If you do need to make an early withdrawal, you better be prepared to pay the penalty. You’ll also have to pay taxes on the amount you withdraw because the money was deposited into your account tax-free.
How to Avoid Tax Penalties
Now that you have a better idea of some of the most common penalties faced by taxpayers, let’s take a look at how to avoid them. When it comes to taxes, prevention is worth more than a cure. Planning ahead is the best way to avoid tax penalties.
Be Prepared by Filing Early
If you know you’re going to owe taxes or suspect you might, it’s in your best interest to file as soon as possible. By filing early, you can estimate your tax liability long before payment is due.
The earlier you determine what you’re going to owe, the longer you’ll have to get the money together. Whatever balance you owe isn’t due until April 15th. If you don’t end up owing and instead get a refund, you’ll get that money sooner.
Doing your taxes early means you’ll get them over with whether or not you end up owing.
If you owe taxes and don’t file, you’ll get stuck with a “failure to file” penalty. This penalty is 10 times greater than the failure to pay penalty when you do file but don’t pay what you owe.
The bottom line here is that even if you can’t pay what you owe, you’ll get in more trouble by failing to even file a return. You have options when it comes to working out payment arrangements but the IRS doesn’t look kindly on those who fail to even file.
Request an Extension
If for some reason you aren’t able to file your return by the deadline to file, you can request an extension. The IRS is generally willing to grant a request for an extension and give you until October 15th to file your tax return.
The catch here is that an extension to file is not an extension to pay. If you owe taxes, they are still due by the April 15th deadline.
To avoid tax penalties, make sure to pay your bill before the April 15th due date. The IRS doesn’t want to wait until October to receive the money they are owed. The deadline to file an extension is April 15th.
Negotiate a Payment Plan
If you owe money to the IRS and can’t afford to pay what you owe, there are some things you can do. Simply ignoring what you owe is the worst thing you can do as penalties and fines will continue to add up. Your best course of action is to communicate with the IRS as soon as you know you can’t pay.
There are several options for paying off your debt that will help you avoid penalties. The first option is the IRS’s short term payment plan. This plan allows you to make monthly payments to pay back your debt.
The catch? You have to pay back your entire balance within 120 days. You’ll still owe interest and penalties during your payback period but you won’t be subject to any additional fees.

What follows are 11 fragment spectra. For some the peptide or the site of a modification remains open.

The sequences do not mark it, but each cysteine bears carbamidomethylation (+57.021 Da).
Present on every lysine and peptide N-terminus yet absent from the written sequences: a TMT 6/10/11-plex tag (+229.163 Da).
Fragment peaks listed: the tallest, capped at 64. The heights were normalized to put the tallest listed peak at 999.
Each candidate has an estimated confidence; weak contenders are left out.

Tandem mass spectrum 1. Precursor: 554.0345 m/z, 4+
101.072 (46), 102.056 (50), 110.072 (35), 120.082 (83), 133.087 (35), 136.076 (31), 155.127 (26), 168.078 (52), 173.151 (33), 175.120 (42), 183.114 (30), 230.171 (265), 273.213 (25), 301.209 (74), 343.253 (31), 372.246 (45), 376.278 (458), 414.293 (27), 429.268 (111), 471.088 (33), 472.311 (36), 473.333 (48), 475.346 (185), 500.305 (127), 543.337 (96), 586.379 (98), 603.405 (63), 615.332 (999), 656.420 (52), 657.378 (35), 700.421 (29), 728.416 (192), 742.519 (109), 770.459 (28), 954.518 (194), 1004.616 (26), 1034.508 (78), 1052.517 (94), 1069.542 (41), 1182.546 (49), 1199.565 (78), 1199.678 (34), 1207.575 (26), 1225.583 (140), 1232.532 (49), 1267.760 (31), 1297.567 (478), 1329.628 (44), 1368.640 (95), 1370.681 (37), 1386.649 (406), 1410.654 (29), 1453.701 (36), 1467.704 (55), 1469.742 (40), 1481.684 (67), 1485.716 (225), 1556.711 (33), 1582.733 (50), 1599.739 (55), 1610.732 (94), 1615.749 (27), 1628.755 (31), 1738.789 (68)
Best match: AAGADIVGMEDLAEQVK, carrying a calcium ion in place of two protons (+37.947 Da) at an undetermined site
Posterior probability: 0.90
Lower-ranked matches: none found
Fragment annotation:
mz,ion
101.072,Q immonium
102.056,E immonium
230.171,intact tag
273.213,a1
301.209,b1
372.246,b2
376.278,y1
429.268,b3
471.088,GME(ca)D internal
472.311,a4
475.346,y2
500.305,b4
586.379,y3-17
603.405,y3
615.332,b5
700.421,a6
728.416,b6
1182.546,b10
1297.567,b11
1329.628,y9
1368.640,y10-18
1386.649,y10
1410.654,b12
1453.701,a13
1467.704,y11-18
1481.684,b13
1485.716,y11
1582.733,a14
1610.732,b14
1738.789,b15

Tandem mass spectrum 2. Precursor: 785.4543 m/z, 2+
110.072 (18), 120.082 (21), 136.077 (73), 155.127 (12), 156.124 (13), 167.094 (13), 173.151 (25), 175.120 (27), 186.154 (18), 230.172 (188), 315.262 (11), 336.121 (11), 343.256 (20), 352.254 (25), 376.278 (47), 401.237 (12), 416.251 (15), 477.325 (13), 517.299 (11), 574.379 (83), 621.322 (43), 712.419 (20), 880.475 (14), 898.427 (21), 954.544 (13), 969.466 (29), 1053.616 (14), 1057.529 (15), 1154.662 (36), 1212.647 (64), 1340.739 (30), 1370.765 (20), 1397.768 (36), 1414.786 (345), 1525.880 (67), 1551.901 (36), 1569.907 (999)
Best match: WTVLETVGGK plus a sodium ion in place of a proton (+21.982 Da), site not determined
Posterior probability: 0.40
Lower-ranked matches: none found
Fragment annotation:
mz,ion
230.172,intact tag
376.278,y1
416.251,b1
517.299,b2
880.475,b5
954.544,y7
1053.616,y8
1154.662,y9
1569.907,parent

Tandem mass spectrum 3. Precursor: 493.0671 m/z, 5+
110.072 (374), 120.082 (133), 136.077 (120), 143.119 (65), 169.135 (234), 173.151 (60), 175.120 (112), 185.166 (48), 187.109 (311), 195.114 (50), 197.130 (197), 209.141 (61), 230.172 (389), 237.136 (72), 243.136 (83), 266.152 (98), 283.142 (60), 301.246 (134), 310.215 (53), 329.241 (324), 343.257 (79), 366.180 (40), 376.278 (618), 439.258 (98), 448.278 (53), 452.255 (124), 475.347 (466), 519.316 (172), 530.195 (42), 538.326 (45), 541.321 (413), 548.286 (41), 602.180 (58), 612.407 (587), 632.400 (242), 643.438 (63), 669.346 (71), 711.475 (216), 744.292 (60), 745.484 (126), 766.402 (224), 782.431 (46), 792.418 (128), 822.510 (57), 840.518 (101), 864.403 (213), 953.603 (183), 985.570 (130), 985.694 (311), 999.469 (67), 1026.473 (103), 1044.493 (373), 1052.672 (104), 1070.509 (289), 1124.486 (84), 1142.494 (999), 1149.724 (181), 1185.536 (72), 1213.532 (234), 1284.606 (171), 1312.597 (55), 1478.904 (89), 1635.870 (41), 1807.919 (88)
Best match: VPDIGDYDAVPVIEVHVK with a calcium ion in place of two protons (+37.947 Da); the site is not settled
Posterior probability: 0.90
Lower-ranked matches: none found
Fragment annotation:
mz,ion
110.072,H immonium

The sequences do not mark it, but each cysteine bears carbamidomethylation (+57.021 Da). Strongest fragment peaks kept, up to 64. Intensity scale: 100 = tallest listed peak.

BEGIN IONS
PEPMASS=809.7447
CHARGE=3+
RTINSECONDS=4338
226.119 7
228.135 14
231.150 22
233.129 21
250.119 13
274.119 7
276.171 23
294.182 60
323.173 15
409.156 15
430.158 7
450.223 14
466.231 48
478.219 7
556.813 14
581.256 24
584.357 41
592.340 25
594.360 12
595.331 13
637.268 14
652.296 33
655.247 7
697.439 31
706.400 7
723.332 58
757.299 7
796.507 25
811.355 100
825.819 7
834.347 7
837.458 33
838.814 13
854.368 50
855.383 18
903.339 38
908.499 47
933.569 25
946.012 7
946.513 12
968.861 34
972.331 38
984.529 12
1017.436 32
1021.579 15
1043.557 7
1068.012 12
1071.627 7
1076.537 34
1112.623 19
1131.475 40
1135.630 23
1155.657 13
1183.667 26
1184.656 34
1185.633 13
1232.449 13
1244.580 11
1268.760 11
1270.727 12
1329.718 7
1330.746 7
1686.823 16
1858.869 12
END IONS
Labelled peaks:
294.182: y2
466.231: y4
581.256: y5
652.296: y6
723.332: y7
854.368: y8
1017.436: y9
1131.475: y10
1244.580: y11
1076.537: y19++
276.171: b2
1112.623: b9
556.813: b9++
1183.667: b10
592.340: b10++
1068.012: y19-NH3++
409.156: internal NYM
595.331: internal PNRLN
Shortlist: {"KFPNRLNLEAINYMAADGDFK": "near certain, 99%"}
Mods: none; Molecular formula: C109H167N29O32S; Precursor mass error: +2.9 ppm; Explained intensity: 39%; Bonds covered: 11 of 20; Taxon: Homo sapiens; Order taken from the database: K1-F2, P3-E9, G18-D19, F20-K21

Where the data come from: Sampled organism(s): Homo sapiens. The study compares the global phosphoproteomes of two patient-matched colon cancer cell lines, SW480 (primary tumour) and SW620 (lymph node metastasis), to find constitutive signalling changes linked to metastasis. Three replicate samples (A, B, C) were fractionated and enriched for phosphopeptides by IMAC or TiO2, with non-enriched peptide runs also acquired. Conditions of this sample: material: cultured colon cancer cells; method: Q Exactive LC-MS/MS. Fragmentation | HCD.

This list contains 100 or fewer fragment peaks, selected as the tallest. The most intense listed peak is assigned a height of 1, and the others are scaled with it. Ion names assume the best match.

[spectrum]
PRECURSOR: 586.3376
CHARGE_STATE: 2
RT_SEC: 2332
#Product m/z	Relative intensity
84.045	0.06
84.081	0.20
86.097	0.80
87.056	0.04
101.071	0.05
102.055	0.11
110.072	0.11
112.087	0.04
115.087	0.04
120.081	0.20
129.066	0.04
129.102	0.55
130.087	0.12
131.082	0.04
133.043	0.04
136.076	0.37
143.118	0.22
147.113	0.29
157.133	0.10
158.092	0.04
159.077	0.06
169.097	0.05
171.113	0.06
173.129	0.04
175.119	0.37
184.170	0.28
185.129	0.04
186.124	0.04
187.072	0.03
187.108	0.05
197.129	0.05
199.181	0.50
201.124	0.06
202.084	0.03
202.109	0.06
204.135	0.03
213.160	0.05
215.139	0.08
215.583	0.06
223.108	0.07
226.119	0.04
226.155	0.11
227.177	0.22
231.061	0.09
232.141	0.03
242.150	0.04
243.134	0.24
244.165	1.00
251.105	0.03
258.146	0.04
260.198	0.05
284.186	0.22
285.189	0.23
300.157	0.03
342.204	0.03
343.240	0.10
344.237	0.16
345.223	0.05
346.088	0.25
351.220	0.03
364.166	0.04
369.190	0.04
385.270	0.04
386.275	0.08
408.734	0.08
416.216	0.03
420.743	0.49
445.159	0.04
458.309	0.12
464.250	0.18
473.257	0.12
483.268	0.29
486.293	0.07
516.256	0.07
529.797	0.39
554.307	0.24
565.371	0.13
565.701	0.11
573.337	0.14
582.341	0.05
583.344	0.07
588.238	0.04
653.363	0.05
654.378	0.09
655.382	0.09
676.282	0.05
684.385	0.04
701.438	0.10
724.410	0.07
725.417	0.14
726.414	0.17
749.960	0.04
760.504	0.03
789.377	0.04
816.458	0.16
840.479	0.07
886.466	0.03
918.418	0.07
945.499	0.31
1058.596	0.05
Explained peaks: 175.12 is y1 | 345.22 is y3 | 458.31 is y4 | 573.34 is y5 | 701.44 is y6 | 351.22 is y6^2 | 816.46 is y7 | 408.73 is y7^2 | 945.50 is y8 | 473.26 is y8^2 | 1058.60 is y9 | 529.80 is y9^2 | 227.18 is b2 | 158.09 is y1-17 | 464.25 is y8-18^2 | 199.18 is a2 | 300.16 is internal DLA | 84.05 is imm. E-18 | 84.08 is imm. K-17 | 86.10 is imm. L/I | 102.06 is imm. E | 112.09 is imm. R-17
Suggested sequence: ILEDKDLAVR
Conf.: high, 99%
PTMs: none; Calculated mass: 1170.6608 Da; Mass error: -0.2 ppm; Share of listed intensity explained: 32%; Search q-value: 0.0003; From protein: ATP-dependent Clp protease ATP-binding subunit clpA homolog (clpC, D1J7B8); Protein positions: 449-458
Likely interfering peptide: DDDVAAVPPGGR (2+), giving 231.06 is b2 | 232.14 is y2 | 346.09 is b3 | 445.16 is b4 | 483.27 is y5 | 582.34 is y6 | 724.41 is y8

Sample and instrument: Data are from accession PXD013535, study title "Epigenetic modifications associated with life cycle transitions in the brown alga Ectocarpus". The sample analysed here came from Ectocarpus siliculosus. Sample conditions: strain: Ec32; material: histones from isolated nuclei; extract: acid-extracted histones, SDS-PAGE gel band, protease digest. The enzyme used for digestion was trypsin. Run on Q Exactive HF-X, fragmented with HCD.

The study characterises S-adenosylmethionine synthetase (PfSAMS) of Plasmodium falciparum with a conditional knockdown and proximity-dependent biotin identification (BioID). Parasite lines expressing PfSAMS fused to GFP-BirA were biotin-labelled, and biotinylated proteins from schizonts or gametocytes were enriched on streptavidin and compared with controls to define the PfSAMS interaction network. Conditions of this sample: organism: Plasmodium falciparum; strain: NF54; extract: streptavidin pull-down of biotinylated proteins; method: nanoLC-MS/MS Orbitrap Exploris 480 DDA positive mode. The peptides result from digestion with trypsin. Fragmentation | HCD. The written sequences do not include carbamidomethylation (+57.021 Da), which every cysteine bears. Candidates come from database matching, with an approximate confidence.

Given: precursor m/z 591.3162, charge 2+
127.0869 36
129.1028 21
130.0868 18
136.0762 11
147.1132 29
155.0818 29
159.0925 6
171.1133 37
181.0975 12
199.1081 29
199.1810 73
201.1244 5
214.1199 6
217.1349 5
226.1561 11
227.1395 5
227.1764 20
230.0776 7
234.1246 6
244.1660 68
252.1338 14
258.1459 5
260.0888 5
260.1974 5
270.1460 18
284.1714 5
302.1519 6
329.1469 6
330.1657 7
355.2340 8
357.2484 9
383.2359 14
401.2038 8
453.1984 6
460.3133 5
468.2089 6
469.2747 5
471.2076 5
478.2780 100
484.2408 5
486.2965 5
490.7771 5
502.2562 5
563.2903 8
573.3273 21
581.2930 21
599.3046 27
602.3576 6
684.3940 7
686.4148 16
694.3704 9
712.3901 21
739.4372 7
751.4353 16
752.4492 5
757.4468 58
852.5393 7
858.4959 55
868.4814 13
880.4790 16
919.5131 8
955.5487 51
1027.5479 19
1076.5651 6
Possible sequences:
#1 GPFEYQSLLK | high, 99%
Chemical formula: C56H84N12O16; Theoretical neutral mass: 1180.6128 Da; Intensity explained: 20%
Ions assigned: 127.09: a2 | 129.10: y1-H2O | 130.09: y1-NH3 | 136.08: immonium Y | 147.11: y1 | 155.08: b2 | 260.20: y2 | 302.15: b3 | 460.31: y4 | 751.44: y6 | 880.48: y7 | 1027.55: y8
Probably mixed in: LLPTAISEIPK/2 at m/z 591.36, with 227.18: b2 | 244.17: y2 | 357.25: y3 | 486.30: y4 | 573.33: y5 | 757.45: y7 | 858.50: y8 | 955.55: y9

If you owe a larger amount, you might be able to qualify for a long term payment plan. With one of these plans, you’ll have longer than 120 days to pay what you owe. You will have to pay application fees though.
Proving Financial Hardship
If paying what you owe will result in significant financial hardship for you, you may be eligible for the Offer in Compromise program. If you qualify, you can make an offer in compromise to the IRS offering to pay less than what you owe.
Only taxpayers facing serious financial hardship will qualify. The IRS will accept your offer if it is equal to the amount they can reasonably expect to collect from you given your financial situation. The IRS recommends taxpayers explore other options before making an offer in compromise.
If the IRS determines that you can’t make any payments towards your tax debt, it will sometimes temporarily delay collections activities until your finances improve. In this situation, you’ll still be charged interest on what you owe.
Furthermore, the IRS may file a lien against your property to protect their interest in your assets. You may be able to have certain penalties waived if you’ve paid a certain percentage of your tax liability for the previous year.
Consult a Tax Professional
Americans are notoriously uneducated about taxes. One of the best things you can do to avoid unexpected tax liabilities and penalties is to take charge of your finances.
If you know you owe the IRS or you suspect you will owe, talk to a tax professional now. Do some research on your own so you know what you want to ask your tax attorney.
It’s understandable to not fully understand your tax bracket and the impact of new legislation on your tax status. But to avoid penalties, you need to make yourself aware.
If you didn’t adjust your withholding status, if you’re in a state with high taxes, if you usually write off work expenses, or if you have a large salary, you’re more likely to deal with complex returns. It’s important to know what you might end up owing as soon as possible to avoid penalties.
Working with a tax attorney is the best way to get yourself into a better position for tax filing season. Your tax attorney will also help you understand the rules you need to know about your retirement accounts to avoid penalties related to them.
Contact Silver Tax Group Today
If you’re facing a failure to pay penalty or any other tax issue, we are here to help. You can avoid additional penalties and fees by acting now.
Don’t ignore the IRS.
Contact us today and let us help you resolve your tax debt and put your mind at ease.